By Janis Christensen, Managing Director, Mercury Associates, Inc.
[Editor’s Note: Fuel card fraud is a constant and growing threat that costs fleets hundreds of millions of dollars a year. Below, Ms. Christensen, a long-time fleet industry veteran and an executive with one of the nation’s leading fleet consulting firms, lists the ways in which fleets can investigate cases of fuel card fraud, the ways drivers try get around fuel spending controls, and what fleet managers can do to combat the threat.]
How Fleets Investigate Fleet Card Abuse
While the driver is typically “the cardholder,” in some cases, other fleet and non-fleet personnel may control multiple cards and, thus, be the cardholder. Investigations for abuse of retail purchases or consumption, in the case of on-site fueling, are through use of control limits (data) and measures to enforce proper cardholder behavior.
- Maximum number of transaction frequency per day or other cycle
- Maximum number of gallons for vehicle specification
- Limit hours to fuel
- Limit dollar amount of purchase
- Identify, but permit, fuel versus non-fuel items
- Limit fuel-only purchases at retail merchants
- Policies, procedures, training, and education
- Signed cardholder agreement
- Written warning to cardholder of control limit violation
- Void card and notice to cardholder for control limit violation(s)
- Exception report management using control limits
- Internal and external audits
- Cardholder’s supervisor involvement
- PIN assignment (random, cannot be “guessed”)
- PIN security (no sharing, restricted access by others)
- Security cameras
- Involve security investigation personnel when appropriate
- Utilize undercover and/or camera surveillance when appropriate
Ways Drivers Attempt to Bypass Security Measures
Drivers circumvent security measures knowingly or unknowingly. The reasons are most often due to a lack of training or education, but also may be nefarious.
Driver Problem List
- Enter incorrect odometer
- Use card assigned to another vehicle
- Claim unawareness of proper procedure
- Mistaken use of fleet card (use for personal vehicle)
- Purchase unauthorized non-fuel items
- Fuel personal vehicles
- Resell fuel
- Collusion with merchant employee
What Fleet Managers Can Do
To maintain security, fleet managers must first develop, keep current, communicate, and enforce sound written policies and procedures that clearly define cardholder responsibilities. Next, fleet managers and cardholder supervisors need to identify the causes contributing to the security deficit in order to determine whether the cardholder 1) needs instructions or education; 2) requires remedial training; or 3) necessitates punishment for nefarious behavior. The training model shown in Exhibit 1 is often used by management trainers to distinguish between competent and incompetent behaviors and to determine appropriate and necessary actions to fix the deficit.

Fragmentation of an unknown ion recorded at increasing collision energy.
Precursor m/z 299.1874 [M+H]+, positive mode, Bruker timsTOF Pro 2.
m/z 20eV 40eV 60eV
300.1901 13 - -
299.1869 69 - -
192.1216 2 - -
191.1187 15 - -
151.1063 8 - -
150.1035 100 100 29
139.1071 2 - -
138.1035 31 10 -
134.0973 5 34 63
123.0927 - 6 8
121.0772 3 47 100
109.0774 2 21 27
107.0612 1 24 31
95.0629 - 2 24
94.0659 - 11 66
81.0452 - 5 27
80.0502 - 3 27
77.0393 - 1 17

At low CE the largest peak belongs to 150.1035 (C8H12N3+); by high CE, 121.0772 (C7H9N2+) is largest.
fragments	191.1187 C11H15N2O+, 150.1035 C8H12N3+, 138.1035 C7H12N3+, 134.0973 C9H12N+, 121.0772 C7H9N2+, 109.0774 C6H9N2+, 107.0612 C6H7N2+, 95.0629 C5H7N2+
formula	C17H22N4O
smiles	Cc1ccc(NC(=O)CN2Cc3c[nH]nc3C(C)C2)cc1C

Exhibit 1 – Conscious-Competence Training Model
[Editor’s note: Ms. Christensen notes that famed psychologist Abraham Maslow makes two kinds of distinctions in human behavior: whether it reflects that a person knows the right thing to do or does not (is competent or incompetent);and whether it’s done deliberately or not (conscious or unconsciously) and According to this four-square grid, fuel card overspending can be a deliberate choice or the result of a lack of knowledge or failure to follow the proper procedures.]
|Incompetent Behavior||Competent Behavior|
|Conscious Incompetence (has awareness of the security deficit, but does it anyway)||Conscious Competence (making progress in fixing the security deficit)|
|Unconscious Incompetence (ignorance of the nature of the security deficit)||Unconscious Competence (success, fully trained, no longer a security deficit)|
Regular reviews of cardholder activity using exception report data provides another level of security. This level of security requires use of a card that provides line item detail data and pump authorizations as shown in Exhibit 2. Exception irregularities should be shared with the cardholder’s supervisor in order for the fleet manager to determine the nature of the security issue.
Exhibit 2 – Fuel Data Required for Management of Vehicle Fleets
Authorizations Required at Pump
- Vehicle ID to authorize and track the vehicle fueled, total dollar purchase total, the date, time and location of the purchase, and the fuel type, grade and unit price.
- Driver ID to identify the driver, the type, name and location of the merchant, the fuel unit, quantity, retail amount and sales tax.
- Odometer reading requiring driver entry to enable managing cost per mile, miles per gallon and identify exceptions.
Another method that fleet managers may use to maintain security is through regular audits of fuel card practices and invoice payment processes. As a side note, fuel card fraud does not only occur at the cardholder level. Fuel card providers may overcharge for fees and transaction charges that are not in the agreement and/or may underpay fuel discounts. Vendor invoices should be checked on a regular basis.
Fleet managers who have on-site fuel facilities can also install security cameras to monitor cardholder behavior.